• 16 min
    223. Scholasticism vs. Mysticism: Reason and Experience in Medieval Theology

    223. Scholasticism vs. Mysticism: Reason and Experience in Medieval Theology

    In this episode, Dr. Alan Strange discusses scholasticism and mysticism in the medieval era of church history. He provides an in-depth look at scholasticism, explaining its origins in the monas-tic schools of the 9th and 10th centuries and how it contributed to the rise of universities in the 12th and 13th centuries. He analyzes the strengths and potential pitfalls of the scholastic method, which emphasizes making distinctions and applying Aristotelian logic to theological problems. The conversation then turns to mysticism, which arose partly in response to the arid intellectualism that scholasticism could produce at times. Dr. Strange examines the mystics' pursuit of direct, immediate experience of God and union with the divine. He weighs both the insights and ex-cesses of mysticism, contrasting its quest for the affective and experiential aspects of faith with the more rationalistic tendencies of some scholastics. Throughout the discussion, Dr. Strange provides historical context on key figures from both traditions, offering a nuanced perspective on scholasticism and mysticism as interconnected streams of medieval theology and philosophy. We hope this episode deepens your understanding of these influential movements while highlighting the need to ground reason and religious experience in God's revelation.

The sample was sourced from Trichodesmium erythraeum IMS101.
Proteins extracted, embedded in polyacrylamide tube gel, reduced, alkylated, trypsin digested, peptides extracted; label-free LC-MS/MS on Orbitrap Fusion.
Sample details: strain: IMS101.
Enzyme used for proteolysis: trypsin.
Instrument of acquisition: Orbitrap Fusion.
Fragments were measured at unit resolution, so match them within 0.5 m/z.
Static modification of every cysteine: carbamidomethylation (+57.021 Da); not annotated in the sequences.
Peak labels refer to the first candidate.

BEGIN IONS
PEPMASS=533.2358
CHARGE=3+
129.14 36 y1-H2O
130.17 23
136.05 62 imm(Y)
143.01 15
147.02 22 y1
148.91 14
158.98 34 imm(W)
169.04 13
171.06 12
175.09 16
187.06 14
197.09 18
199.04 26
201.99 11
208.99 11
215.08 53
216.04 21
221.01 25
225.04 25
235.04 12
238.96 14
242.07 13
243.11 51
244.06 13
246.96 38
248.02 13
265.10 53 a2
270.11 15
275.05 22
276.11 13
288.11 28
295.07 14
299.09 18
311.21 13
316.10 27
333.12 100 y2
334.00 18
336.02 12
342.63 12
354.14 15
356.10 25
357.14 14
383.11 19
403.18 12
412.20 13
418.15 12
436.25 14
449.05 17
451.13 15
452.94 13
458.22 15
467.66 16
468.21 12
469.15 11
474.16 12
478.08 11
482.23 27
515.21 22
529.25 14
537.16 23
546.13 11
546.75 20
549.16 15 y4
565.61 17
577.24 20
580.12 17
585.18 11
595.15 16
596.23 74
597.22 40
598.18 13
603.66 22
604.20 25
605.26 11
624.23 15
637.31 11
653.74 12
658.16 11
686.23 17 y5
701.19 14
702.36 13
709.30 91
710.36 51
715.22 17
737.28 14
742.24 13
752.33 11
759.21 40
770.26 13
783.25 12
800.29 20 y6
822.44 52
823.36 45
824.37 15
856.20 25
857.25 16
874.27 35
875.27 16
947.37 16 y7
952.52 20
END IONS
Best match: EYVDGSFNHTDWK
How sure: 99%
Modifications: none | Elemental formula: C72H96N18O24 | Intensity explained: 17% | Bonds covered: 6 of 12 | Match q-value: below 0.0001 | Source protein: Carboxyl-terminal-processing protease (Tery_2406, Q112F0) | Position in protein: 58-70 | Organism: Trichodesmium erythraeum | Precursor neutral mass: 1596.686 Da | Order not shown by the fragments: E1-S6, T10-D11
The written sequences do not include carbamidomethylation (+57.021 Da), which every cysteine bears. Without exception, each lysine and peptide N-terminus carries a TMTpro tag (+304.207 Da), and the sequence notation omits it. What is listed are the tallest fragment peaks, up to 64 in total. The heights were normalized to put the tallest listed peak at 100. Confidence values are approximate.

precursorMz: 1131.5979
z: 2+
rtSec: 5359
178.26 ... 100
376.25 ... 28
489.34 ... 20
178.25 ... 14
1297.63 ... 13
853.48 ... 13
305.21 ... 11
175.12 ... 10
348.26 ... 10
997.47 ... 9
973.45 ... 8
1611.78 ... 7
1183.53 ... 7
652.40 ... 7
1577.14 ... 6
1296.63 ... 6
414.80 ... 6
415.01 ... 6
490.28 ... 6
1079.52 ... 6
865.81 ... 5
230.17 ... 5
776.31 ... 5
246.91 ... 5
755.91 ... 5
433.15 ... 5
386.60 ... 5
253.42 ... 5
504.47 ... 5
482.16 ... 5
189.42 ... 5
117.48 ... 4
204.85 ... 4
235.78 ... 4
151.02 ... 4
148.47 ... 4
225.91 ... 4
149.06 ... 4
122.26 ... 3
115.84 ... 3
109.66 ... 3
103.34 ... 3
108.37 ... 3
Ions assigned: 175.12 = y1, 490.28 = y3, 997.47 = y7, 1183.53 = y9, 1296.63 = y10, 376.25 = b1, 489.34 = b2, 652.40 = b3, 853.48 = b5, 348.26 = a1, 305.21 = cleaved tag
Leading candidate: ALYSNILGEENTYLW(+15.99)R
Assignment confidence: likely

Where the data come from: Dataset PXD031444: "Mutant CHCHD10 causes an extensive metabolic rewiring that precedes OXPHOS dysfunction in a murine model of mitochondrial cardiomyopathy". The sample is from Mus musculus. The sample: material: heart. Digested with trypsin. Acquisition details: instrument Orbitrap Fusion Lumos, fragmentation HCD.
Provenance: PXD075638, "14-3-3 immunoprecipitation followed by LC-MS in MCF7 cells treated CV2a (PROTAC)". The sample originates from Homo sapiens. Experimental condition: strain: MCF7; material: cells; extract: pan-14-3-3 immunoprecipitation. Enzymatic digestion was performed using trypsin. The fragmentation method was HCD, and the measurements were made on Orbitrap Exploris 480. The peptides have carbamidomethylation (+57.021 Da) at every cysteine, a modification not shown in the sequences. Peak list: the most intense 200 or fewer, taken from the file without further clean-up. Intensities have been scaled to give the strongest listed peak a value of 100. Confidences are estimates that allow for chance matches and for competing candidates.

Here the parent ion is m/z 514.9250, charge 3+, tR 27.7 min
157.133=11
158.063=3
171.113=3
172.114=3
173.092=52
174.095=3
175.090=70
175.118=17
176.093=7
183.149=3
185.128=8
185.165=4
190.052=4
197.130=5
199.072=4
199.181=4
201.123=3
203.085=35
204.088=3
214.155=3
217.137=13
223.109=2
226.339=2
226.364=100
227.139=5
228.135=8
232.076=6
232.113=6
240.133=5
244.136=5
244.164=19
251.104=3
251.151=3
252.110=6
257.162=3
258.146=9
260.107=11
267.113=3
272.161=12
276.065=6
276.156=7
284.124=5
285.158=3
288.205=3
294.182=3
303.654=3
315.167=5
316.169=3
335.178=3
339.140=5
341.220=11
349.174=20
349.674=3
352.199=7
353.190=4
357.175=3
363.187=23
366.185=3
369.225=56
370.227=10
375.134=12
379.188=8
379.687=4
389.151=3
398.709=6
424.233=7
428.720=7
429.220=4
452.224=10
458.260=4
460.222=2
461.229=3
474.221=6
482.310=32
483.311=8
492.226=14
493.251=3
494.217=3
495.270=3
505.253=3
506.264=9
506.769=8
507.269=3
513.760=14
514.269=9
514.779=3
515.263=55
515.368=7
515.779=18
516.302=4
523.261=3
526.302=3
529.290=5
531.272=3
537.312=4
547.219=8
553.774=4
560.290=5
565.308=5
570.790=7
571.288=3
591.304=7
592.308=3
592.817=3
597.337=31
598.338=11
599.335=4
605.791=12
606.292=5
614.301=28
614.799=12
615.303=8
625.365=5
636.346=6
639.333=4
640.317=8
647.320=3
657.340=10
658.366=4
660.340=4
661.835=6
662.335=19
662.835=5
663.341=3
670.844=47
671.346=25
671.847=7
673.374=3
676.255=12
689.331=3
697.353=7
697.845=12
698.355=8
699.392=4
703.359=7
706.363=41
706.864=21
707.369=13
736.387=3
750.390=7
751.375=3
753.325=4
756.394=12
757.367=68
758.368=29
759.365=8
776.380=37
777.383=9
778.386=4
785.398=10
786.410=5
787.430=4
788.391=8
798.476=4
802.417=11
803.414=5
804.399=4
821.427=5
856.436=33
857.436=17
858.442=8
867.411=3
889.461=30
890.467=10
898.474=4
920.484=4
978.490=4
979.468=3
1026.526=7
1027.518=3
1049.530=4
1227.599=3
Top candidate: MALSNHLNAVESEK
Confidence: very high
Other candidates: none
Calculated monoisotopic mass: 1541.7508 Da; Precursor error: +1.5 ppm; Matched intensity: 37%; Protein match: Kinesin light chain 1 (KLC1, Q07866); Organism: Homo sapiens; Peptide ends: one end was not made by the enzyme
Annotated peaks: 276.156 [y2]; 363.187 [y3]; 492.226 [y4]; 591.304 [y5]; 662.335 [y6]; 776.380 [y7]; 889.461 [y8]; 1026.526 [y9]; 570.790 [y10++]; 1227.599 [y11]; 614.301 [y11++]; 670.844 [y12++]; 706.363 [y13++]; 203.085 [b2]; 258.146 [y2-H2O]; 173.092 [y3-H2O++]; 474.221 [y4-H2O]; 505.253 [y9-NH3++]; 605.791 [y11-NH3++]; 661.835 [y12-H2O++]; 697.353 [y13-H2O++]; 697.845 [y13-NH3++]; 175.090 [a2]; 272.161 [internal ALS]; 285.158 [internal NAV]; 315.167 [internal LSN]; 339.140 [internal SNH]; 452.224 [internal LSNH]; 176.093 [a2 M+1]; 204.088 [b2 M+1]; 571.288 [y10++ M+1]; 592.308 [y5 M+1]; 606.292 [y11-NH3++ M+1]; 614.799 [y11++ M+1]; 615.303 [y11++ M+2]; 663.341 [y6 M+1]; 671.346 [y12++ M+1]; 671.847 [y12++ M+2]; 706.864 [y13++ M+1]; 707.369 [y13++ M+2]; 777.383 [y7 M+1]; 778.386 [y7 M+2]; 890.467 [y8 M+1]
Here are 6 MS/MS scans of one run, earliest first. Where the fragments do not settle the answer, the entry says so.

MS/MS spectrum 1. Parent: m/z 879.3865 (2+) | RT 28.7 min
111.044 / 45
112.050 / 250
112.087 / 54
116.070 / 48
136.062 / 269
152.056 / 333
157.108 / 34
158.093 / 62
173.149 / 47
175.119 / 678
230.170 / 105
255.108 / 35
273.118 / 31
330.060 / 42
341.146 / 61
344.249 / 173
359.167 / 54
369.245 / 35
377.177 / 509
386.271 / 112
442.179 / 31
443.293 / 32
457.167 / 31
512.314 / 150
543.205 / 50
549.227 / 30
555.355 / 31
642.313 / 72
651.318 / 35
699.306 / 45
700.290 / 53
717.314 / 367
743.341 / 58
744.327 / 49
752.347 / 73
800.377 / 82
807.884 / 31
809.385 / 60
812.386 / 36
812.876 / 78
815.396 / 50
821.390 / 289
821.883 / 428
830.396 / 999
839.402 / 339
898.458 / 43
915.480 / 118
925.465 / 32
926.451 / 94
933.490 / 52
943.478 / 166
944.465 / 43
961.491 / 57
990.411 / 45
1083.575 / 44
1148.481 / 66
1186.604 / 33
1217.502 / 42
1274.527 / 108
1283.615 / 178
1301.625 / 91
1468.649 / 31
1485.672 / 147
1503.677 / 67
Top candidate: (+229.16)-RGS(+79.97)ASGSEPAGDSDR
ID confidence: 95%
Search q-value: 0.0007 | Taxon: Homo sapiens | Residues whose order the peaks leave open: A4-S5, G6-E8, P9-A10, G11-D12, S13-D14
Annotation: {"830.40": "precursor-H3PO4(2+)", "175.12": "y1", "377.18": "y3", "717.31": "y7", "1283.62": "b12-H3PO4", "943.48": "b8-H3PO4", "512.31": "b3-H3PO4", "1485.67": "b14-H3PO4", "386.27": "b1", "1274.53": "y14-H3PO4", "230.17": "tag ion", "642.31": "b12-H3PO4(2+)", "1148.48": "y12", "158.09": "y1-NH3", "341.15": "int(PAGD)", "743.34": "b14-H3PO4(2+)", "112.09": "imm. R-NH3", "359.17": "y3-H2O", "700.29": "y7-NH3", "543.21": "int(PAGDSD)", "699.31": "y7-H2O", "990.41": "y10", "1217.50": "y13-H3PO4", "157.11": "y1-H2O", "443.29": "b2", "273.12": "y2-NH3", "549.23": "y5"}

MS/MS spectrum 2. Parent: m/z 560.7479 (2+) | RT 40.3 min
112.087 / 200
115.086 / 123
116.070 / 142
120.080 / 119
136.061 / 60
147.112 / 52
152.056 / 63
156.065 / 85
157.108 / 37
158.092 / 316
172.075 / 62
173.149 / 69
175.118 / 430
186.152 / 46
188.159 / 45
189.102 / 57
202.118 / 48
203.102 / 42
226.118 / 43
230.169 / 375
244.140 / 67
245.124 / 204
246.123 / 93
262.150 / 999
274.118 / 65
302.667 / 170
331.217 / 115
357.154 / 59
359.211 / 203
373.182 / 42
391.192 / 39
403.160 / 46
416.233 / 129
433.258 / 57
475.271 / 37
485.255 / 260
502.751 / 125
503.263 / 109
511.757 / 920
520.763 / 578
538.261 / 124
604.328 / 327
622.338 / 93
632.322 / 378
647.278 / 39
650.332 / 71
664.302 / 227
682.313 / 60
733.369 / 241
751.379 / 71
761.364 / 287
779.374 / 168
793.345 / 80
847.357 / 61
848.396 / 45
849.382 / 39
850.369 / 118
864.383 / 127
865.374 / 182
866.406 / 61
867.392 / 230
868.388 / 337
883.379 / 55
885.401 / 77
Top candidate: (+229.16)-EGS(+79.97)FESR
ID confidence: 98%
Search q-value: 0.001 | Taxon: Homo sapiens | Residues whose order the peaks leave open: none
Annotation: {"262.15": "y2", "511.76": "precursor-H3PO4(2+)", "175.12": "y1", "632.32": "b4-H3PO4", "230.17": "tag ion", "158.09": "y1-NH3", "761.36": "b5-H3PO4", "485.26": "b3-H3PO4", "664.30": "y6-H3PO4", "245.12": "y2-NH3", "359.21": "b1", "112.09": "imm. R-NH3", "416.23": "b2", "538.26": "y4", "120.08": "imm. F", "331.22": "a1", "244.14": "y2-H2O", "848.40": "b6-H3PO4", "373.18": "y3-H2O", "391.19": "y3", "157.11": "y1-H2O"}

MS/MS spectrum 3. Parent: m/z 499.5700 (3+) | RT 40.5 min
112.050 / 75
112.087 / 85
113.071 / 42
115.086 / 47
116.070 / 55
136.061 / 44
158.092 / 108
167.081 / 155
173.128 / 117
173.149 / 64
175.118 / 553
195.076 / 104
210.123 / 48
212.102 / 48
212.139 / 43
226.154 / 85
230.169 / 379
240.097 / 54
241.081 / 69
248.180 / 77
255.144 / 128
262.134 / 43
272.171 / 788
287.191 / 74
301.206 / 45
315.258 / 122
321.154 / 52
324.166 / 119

• 16 min

Customer Reviews

5.0 out of 5
26 Ratings

26 Ratings

Elrostelemnar ,

Best theology podcast!

Where else can you go to get theology than to the experts? Mid America’s podcast discuss theology from the perspective of those who know it best, real professors who know their Reformed theology and that seek to explain it to every person out there

2Angelsmom ,

Excellent and Edifying Discussion

Technology has come a long way in the 22 years since I’ve graduated from Mid-America Reformed Seminary. But one thing stays the same. This seminary has excellent faculty who are careful and biblical in their theological discussions. I am obviously biased because I was educated there, but I believe Mid-America Reformed Seminary should be one of the first seminaries to consider a theological education. Listen to a few of these excellent podcasts and you will see why. I’m so happy I can keep up with them in the podcast arena.